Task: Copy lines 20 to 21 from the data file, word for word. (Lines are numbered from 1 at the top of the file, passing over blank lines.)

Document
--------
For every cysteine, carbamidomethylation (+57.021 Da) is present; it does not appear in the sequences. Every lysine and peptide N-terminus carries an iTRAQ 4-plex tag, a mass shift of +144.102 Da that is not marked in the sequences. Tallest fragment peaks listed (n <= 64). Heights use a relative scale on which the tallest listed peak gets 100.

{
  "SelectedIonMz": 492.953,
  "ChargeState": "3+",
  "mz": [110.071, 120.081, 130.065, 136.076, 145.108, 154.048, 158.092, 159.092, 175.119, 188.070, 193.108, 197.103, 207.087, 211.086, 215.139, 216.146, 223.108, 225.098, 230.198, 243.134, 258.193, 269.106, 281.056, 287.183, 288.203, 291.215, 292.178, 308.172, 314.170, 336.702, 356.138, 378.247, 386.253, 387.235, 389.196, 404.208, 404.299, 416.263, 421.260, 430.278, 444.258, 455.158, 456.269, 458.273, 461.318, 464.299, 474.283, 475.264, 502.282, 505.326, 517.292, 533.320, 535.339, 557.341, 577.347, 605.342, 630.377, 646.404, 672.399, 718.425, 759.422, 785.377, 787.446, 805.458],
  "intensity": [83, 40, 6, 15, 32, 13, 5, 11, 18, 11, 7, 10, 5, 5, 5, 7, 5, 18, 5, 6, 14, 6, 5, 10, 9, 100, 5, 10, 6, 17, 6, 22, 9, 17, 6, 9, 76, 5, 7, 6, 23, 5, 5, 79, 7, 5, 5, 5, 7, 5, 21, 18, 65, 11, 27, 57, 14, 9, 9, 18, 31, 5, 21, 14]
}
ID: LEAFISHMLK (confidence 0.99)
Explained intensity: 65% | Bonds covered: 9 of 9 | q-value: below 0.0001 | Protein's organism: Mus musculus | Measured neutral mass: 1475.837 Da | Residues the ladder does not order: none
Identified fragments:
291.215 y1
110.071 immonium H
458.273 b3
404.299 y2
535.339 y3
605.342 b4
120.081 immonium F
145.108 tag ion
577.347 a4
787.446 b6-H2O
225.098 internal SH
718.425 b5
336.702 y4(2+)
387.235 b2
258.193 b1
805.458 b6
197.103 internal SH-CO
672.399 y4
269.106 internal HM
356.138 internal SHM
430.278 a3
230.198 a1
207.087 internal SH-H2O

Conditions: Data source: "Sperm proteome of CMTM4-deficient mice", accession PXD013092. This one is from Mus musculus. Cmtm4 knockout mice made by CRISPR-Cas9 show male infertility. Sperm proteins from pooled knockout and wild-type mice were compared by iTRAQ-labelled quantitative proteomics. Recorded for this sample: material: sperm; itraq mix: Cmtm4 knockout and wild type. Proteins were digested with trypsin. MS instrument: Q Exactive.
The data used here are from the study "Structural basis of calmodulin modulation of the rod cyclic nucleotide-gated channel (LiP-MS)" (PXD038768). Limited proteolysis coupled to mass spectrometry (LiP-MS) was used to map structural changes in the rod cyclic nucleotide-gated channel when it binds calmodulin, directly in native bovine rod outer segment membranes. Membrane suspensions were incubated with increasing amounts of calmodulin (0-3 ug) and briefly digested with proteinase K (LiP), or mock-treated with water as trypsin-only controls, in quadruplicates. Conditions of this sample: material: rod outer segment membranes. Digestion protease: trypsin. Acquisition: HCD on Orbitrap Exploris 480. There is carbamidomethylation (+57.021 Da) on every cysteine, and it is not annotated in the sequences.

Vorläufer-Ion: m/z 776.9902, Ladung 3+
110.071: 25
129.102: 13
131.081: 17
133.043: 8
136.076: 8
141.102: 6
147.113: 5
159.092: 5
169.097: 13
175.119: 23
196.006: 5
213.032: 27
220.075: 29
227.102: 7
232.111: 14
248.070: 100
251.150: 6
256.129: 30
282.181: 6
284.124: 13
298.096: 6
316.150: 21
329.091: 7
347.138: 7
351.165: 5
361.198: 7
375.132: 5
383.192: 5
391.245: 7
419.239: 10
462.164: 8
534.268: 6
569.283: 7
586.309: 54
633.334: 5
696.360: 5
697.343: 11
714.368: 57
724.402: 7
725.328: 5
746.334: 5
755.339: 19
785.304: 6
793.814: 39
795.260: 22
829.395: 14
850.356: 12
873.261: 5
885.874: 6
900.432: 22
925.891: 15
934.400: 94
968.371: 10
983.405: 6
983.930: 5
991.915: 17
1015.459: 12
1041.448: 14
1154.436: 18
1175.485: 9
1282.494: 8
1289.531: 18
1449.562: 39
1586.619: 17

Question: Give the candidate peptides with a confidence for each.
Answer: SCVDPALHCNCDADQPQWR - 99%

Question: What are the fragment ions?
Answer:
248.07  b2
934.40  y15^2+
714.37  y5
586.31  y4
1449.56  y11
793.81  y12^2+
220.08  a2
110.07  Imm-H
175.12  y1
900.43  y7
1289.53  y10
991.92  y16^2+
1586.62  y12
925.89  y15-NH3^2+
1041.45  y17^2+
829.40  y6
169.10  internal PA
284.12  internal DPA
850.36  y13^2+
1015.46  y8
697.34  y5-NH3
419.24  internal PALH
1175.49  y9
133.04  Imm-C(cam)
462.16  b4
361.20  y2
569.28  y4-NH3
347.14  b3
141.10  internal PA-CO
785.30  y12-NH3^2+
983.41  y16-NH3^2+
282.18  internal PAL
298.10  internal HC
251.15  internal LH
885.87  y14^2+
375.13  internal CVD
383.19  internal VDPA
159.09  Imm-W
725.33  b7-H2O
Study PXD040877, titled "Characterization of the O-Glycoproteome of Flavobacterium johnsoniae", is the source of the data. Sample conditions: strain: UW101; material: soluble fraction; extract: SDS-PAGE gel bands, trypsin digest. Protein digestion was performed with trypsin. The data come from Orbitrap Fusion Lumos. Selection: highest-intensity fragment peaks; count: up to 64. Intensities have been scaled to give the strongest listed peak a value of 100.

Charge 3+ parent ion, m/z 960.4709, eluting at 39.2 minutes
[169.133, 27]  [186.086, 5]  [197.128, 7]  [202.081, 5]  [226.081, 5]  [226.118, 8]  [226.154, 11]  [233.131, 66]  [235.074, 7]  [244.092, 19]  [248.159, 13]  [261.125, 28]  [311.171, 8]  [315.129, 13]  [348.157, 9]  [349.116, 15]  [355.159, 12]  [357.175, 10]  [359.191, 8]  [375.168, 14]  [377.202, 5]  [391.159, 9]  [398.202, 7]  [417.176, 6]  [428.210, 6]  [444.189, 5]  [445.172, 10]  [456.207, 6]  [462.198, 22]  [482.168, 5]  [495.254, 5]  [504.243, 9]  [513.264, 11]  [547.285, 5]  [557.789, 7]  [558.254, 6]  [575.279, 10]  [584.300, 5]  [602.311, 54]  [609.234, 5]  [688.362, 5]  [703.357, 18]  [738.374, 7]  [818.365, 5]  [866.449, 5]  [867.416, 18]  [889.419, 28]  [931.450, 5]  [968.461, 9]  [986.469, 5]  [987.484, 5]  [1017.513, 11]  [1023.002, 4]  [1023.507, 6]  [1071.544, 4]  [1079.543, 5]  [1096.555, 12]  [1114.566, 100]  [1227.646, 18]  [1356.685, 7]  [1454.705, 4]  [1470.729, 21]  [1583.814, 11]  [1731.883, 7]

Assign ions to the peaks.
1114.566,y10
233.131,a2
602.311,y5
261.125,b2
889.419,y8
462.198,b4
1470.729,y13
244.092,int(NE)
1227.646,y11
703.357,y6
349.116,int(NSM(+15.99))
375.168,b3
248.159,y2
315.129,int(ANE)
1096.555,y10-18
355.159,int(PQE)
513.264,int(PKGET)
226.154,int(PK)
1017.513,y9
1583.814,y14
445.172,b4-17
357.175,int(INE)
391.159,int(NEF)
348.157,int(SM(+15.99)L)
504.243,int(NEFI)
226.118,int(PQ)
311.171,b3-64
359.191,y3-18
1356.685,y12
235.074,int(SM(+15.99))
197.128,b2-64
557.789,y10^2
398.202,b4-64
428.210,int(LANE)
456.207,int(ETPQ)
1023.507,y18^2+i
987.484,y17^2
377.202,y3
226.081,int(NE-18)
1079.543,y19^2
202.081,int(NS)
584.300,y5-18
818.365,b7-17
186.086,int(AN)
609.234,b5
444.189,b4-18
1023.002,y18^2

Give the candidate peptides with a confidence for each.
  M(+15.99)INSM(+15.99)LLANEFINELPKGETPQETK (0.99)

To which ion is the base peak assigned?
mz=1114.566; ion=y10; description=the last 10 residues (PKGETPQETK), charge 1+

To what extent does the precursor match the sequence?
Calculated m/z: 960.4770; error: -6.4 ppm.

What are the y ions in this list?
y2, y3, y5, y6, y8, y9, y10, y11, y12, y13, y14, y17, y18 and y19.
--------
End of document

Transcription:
787.446 b6-H2O
225.098 internal SH